In "Computationalism," Gualtiero Piccinini outlines the three research traditions of computationalism: classicism, connectionism, and computational neuroscience. He goes on to describe different kinds of computation:
On page 237, Piccinini says something similar to my thoughts above on Shapiro's chapter:
While it is safe to say that cognition involves computation in the generic sense, and that nervous systems perform computations in the generic sense, it is much harder to establish that cognition involves a more specific kind of computation.
The rest of the chapter offers a preliminary look at how the evidence might weigh for and against different kinds of computationalism about the mind.
In "Representationalism," Frances Egan describes a specific kind of computationalism. Representationalism is "the view that the human mind is an information-using system, and that human cognitive capacities are to be understood as representational capacities." The chapter discusses several kinds of representationalism, and the arguments given for and against them.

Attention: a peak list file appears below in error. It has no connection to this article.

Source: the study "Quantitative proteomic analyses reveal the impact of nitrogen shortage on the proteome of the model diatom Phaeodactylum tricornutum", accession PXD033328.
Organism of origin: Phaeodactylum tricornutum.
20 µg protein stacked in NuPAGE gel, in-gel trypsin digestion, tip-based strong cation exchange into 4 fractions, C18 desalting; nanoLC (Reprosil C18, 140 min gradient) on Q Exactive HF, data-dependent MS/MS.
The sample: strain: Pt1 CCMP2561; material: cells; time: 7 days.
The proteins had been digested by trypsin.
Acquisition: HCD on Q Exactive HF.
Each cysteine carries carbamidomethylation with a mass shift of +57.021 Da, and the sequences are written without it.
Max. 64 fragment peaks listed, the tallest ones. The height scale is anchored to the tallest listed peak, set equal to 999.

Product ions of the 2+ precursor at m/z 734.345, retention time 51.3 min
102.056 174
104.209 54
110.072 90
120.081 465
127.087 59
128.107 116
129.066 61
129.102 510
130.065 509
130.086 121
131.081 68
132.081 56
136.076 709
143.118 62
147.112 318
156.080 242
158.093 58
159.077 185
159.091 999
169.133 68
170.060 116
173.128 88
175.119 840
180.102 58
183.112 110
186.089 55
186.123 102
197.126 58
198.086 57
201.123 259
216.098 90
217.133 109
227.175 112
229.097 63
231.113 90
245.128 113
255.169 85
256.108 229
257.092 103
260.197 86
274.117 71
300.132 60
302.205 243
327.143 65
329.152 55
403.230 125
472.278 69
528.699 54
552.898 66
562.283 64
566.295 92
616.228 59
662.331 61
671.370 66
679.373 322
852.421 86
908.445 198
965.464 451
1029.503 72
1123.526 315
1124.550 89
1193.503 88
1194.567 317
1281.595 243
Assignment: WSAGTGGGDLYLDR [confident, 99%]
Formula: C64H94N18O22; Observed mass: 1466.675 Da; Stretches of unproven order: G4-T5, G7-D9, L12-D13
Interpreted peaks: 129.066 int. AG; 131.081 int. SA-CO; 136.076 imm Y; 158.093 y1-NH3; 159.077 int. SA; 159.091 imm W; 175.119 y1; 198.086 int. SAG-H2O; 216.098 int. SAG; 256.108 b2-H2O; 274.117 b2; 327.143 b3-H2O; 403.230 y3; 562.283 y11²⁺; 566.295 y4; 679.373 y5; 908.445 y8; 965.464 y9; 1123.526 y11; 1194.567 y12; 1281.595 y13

In "Artificial Intelligence," Diane Proudfoot and Jack Copeland focus on the quest for human-level AI. Their opening paragraph quotes Turing on the obvious achievability of AI, the whole brain emulation route ("One way [of making AI] would be to take a man as a whole and to try to replace all the parts of him by machinery"), and the danger of "runaway AI." Section 1 discusses the Turing Test. Section 2 discusses and rejects the Chinese Room argument against Strong AI, and section 3 discusses an "a priori" argument for Strong AI:
Given that the mind is scientifically explicable rather than a mystery, the mind is a mechanism, an information-processing machine; since the set of possible operations that can be carried out by information-processing machines is identical to the set of operations that can be carried out by the universal Turing machine... the mind must ultimately be explicable in terms of the computational properties of the UTM.
Section 4 discusses Moore's law and "the furistists" (Moravec, Joy, Kurzweil, Bostrom, the Singularity Institute). They quote SI as saying that "...at the very least it should be physically possible to achieve a million-to-one speedup in thinking." Proudfoot & Copeland reply:
But... the appeal to Moore's (or other similar) projections is fallacious. These provide no reason to think that relative increases in computer speed will be matched by increases is speed of thought.
And of course I agree. Faster computer speed only results in faster thought under certain ways of building a thought-machine. Faster computer speed only establishes the possibility for faster thought. I think faster thought is highly likely, but the argument for this conclusion is not given in the quoted article.
Section 5 concerns Singularitarianism, and unfortunately associates the word only with Ray Kurzweil, and is thus rather dismissive.